FRET-based mitochondrial Ca2+ measurements

MEF cells were grown on 24-mm coverslips transfected with 4mtD3cpv. After 36 hours, the cells were imaged using a Zeiss Axiovert 200M microscope with a cooled CCD camera (Photometrics), which was equipped with a C-apochromatic 40x/1.2 W CORR objective and controlled by MetaFluor 7.0 software (Universal Imaging). Emission ratio imaging of 4mtD3cpv was accomplished using a 436DF20 excitation filter, a 450 nm dichroic mirror, and two emission filters (475/40 for ECFP and 535/25 for citrine) that were controlled by a Lambda 10-2 filter changer (Sutter Instruments, Novato, CA 94949, USA). The acquired fluorescence images were background corrected. The exposure times were typically 100–200 milliseconds, and images were collected every second per wavelength. The photo-activation of aluminum phthalocyanine chloride was achieved using an excitation filter ET650/50 (Chroma Technology Corp.), with 500 milliseconds of excitation every FRET ratio cycle.

Transformation assays and in vivo tumorigenicity

Low-passage MEF clones infected with H-RASV12 or H-RasV12 + p53 wt were resuspended in DMEM that was supplemented with 10% fetal bovine serum, penicillin (100 IU/ml) and streptomycin (100 IU/ml) and that contained 0.3% agarose. Then, the cells were plated on top of 1% agarose in the same medium at a cell density of 1 X 105 for each 60 mm plate. Colonies reaching at least 100 µm were scored after 14 days in culture. These experiments were performed in triplicate.

To assess the tumorigenicity of H-RASV12-infected MEFs, 1 X 106 cells were injected subcutaneously on both sides of athymic mice, and tumors were excised after 2 weeks. Procedures involving animals and their care conformed to institutional guidelines, and all experimental protocols were approved by the Animal Ethics Committee.

Dorsal skinfold chamber and intravital microscopy

Dorsal skin-fold chambers were transplanted onto 7-week-old female athymic mice (Harlan), as described [8]. A cell pellet containing 106 tumor cells was placed onto the tissue surface (drop-on method) at three days post-surgery. Intravital microscopy analyses were performed two weeks after cell inoculation as follows: the mice were anesthetized by halothane and transferred to a custom-made warmed plate mounted on the stage of an upright spinning disk confocal system microscope (Olympus DSU) equipped with a water immersion objective (Fluor 40x, 1.0 N.A., Nikon) for observation. The AM ester of Fura-2 (15 µM) and aluminum phthalocyanine chloride (dissolved in DMS at a final concentration of 15 µM) were loaded into each tumor mass by pressure injection with a glass microcapillary formed on a pipette puller (PP-830, Narishige). Cytosolic Ca2+ signals were tracked in the dorsal skinfold chamber by the sequential illumination of Fura-2 at 340 nm and 380 nm from two light emitting diodes. Fluorescence images were formed on the scientific complementary metal–oxide–semiconductor (sCMOS) sensor of a high-performance camera (pco.edge) under the control of software written in the laboratory. Images were acquired in vivo before, during and after the photo-activation of aluminum phthalocyanine chloride with light from a 650 nm light emitting diode placed immediately above the microscope objective and directed onto the sample by reflection off a dichromatic short-pass mirror (Edmund Optics, part n. 69-217). The acquired images were processed off-line by software written in the laboratory using the Matlab environment (Release 14, The MathWorks, Inc., Natick, MA, USA). Signals were measured as dye emission ratio changes using the following equation: ∆R = R(t) − R(0), where t is time, R(t) is the emission intensity excited at 340 nm divided by the intensity excited at 380 nm, and R(0) indicates the pre−stimulus ratio.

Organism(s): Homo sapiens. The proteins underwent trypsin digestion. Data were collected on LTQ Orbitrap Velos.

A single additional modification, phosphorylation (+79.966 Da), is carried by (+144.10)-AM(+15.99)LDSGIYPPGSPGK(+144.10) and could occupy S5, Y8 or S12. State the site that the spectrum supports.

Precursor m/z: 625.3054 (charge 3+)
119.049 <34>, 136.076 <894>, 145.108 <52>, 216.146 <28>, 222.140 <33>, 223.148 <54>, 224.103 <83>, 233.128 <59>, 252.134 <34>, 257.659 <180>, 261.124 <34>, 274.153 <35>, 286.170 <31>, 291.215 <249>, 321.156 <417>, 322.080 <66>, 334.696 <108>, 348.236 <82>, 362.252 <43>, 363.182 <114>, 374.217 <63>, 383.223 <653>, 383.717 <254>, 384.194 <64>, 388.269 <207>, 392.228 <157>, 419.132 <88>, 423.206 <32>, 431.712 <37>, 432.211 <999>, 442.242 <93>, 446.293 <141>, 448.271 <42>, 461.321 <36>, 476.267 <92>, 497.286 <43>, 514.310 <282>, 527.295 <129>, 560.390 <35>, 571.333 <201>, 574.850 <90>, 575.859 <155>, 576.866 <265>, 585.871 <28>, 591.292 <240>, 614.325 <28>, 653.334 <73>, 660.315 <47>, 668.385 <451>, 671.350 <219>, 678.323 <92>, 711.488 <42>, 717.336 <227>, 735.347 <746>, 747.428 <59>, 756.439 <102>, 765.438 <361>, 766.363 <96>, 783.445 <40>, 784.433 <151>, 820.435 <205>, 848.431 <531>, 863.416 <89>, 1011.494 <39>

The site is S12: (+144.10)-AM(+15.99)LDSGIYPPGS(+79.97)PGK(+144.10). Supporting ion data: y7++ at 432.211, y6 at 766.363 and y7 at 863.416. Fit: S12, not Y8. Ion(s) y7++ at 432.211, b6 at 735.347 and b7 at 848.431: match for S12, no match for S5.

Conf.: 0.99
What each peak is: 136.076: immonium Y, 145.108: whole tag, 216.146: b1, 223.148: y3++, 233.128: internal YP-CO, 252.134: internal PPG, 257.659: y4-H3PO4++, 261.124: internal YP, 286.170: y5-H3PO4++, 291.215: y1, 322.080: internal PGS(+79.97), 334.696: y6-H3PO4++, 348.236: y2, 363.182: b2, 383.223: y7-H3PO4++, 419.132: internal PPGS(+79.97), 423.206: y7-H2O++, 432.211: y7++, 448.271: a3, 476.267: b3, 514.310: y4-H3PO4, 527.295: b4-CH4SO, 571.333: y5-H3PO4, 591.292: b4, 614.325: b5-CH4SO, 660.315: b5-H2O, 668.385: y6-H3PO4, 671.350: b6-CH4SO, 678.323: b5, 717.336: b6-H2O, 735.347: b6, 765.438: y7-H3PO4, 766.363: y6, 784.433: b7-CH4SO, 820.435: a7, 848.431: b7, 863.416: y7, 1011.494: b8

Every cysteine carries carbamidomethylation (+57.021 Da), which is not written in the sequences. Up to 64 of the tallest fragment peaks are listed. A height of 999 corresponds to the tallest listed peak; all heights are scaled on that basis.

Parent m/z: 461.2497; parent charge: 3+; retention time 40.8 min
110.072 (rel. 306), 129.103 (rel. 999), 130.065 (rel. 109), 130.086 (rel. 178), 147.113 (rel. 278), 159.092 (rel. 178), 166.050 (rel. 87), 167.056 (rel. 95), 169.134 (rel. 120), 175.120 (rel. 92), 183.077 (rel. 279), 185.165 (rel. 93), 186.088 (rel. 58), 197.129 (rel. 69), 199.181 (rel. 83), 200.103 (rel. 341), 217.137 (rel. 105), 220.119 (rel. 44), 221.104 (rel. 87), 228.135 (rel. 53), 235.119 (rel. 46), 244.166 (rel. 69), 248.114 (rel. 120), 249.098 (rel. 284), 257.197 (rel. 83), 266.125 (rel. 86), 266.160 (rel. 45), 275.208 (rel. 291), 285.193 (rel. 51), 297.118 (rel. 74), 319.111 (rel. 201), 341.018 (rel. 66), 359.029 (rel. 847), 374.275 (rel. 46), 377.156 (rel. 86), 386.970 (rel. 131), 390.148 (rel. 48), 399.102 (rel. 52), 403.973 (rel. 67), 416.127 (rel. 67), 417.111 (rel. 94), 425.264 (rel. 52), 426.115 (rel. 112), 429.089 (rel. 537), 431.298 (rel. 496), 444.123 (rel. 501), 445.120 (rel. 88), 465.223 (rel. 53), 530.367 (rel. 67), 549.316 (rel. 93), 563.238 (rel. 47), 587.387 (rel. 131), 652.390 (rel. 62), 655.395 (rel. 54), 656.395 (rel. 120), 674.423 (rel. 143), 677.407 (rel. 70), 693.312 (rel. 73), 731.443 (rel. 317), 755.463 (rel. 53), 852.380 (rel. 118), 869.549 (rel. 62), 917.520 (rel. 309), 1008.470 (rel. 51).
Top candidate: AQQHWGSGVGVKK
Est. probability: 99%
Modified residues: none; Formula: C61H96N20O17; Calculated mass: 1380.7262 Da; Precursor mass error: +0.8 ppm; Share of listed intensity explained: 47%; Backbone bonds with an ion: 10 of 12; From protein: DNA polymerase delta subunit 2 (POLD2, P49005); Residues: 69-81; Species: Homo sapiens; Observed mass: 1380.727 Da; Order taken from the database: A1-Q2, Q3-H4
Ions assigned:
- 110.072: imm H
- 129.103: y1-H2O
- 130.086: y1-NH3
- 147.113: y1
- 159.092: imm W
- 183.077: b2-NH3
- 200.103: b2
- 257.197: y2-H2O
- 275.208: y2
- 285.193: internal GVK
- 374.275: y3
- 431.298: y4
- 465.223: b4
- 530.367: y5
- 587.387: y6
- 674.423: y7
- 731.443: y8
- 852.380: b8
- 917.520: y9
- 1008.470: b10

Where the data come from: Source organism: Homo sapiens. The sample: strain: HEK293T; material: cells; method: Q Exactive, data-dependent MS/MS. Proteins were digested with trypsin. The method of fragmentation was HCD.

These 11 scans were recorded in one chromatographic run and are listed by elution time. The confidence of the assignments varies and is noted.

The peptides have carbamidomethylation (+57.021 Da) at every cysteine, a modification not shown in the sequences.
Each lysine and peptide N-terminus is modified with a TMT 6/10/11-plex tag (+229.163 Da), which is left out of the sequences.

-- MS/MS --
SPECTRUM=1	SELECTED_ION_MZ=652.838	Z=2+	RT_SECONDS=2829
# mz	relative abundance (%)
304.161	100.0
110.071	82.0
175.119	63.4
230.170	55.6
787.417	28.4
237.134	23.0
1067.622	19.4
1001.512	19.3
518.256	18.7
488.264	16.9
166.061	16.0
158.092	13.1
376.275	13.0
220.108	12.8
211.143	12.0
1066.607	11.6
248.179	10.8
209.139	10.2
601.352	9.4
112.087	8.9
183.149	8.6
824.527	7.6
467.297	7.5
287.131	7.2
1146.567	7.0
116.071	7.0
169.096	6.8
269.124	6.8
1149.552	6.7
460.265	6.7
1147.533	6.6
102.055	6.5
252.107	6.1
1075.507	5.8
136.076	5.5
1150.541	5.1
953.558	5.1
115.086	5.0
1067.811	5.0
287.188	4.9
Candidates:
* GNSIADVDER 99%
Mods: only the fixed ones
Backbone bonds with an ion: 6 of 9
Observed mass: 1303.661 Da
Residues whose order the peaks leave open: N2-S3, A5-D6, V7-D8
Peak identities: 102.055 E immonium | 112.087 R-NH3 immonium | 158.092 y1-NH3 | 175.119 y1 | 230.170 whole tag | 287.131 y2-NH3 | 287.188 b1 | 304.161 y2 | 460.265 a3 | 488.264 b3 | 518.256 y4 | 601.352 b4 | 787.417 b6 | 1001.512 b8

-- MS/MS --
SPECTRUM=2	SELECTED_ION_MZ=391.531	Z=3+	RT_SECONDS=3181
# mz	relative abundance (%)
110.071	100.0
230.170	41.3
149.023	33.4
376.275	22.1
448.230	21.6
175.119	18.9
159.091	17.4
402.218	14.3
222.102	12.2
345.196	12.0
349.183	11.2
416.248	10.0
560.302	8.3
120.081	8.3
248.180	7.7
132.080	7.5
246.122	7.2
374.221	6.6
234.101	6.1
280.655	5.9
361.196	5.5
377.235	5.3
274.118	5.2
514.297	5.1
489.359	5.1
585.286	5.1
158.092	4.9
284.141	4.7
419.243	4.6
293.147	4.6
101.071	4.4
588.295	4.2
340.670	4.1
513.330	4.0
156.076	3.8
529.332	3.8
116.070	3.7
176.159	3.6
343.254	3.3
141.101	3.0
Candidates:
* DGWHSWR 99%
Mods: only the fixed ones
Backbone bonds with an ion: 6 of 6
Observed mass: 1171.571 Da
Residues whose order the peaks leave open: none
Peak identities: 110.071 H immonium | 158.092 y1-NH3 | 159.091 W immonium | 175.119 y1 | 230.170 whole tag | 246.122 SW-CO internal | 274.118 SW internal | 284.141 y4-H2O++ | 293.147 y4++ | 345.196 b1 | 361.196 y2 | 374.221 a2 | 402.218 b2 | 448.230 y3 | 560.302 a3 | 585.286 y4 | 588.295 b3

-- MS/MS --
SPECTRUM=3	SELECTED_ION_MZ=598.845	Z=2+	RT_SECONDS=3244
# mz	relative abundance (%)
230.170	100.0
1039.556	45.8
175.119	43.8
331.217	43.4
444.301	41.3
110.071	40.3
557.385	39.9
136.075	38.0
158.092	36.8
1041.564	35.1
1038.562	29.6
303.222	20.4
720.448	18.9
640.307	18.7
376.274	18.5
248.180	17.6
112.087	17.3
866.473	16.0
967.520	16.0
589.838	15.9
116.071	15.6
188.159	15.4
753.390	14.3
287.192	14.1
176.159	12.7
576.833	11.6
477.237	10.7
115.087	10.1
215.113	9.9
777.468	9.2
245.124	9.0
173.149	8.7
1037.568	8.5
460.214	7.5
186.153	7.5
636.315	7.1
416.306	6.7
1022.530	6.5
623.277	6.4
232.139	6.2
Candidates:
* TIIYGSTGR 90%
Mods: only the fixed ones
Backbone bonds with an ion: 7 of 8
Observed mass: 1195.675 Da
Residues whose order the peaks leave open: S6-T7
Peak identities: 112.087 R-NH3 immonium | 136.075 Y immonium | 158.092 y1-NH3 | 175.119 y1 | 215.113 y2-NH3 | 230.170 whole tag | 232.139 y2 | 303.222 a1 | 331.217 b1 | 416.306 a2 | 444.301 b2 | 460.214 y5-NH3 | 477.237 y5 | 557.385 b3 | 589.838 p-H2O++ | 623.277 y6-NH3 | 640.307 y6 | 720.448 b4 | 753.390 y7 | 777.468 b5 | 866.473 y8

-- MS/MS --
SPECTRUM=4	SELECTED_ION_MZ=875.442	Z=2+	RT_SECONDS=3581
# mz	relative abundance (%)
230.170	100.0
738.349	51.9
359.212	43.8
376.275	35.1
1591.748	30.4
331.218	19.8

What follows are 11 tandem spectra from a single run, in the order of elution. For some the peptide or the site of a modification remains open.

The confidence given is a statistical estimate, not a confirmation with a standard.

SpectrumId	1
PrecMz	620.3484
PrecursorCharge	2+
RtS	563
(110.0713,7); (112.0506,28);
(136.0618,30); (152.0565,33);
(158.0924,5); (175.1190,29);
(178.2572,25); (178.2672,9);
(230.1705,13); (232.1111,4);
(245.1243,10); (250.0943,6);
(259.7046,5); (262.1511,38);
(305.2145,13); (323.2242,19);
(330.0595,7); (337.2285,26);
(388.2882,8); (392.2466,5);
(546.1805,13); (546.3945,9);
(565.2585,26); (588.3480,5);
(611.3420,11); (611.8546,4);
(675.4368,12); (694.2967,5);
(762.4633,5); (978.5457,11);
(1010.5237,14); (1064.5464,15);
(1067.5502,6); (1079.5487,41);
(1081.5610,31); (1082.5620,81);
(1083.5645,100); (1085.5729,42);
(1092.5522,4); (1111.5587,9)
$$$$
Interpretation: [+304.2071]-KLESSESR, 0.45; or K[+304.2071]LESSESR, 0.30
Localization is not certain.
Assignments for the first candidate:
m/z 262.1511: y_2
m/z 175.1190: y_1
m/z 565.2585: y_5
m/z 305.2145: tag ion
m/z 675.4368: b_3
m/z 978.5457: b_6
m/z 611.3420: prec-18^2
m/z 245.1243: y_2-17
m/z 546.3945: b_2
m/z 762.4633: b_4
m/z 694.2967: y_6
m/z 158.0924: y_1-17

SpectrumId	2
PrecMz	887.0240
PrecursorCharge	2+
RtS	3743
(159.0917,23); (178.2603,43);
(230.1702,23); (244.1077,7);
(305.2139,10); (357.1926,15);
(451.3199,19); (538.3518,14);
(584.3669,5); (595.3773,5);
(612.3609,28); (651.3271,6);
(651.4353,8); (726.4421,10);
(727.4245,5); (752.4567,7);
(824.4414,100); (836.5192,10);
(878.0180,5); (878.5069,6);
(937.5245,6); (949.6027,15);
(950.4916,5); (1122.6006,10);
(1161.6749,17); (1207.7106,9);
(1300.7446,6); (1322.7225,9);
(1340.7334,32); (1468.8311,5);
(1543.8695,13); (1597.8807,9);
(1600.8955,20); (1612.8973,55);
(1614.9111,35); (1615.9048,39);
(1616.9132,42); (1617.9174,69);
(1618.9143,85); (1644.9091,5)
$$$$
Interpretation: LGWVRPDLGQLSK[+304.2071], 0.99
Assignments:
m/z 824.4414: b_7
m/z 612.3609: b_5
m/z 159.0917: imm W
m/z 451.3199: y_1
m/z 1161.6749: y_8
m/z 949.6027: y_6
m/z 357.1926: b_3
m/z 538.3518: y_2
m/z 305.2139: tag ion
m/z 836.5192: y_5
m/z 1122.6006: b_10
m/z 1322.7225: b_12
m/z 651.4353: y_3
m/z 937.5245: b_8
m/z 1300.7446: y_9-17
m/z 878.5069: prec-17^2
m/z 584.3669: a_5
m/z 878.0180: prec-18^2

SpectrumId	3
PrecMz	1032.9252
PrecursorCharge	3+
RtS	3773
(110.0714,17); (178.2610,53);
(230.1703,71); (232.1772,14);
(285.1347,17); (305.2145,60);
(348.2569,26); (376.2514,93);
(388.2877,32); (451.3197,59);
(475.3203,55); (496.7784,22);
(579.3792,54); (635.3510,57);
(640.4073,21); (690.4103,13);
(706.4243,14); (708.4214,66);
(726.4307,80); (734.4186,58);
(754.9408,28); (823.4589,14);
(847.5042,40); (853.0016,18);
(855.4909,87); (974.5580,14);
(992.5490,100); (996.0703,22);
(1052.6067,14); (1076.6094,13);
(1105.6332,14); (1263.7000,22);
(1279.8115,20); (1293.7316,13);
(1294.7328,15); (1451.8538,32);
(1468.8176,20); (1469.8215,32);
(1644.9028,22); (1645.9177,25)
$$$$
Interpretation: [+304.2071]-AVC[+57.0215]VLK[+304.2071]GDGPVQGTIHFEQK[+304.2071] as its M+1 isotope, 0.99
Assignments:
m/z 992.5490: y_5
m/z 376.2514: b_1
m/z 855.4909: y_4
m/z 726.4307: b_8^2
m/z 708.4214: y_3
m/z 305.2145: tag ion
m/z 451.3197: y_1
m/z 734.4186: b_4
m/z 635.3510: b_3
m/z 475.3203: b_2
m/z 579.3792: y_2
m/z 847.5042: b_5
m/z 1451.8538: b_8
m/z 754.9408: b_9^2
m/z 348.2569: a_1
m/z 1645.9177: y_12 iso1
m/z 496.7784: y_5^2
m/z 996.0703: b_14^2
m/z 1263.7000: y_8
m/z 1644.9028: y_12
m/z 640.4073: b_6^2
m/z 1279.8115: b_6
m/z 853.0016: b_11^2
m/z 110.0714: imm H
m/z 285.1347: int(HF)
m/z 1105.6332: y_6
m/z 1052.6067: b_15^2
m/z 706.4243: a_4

For the BAPTA-AM experiments, 1 μM BAPTA was loaded together with Fura-2 and phthalocyanine into each tumor mass. For the in vivo detection of apoptosis in the dorsal skinfold chamber, SR-FLIVO (see previous paragraph) was injected in situ and incubated for 60 minutes in the exposed area, and excess fluorophore was extensively washed with PBS. Then, images were acquired using the previously described imaging system, which was equipped with a Zeiss EC Plan-Neo fluor 5x/0.16 objective.

Statistical analysis of data

The statistical data are presented as the mean ± SE. Significance was calculated by Student’s t-test, and correlation analysis was conducted using SigmaPlot 5.0 software (SPSS Inc.).


This study was supported by the Italian Association for Cancer Research (AIRC), by local funds from the University of Ferrara to P.P. and C.G., by the Italian Ministry of Education, University and Research (COFIN, FIRB, and Futuro in Ricerca) to P.P., and by NCI grants to P.P. We thank Paola Braghetta, Alessandra Ferlini and Catalin Ciubotaru for their help in running some experiments.

Conflict of interest

The authors declare no conflicts of interest related to this work.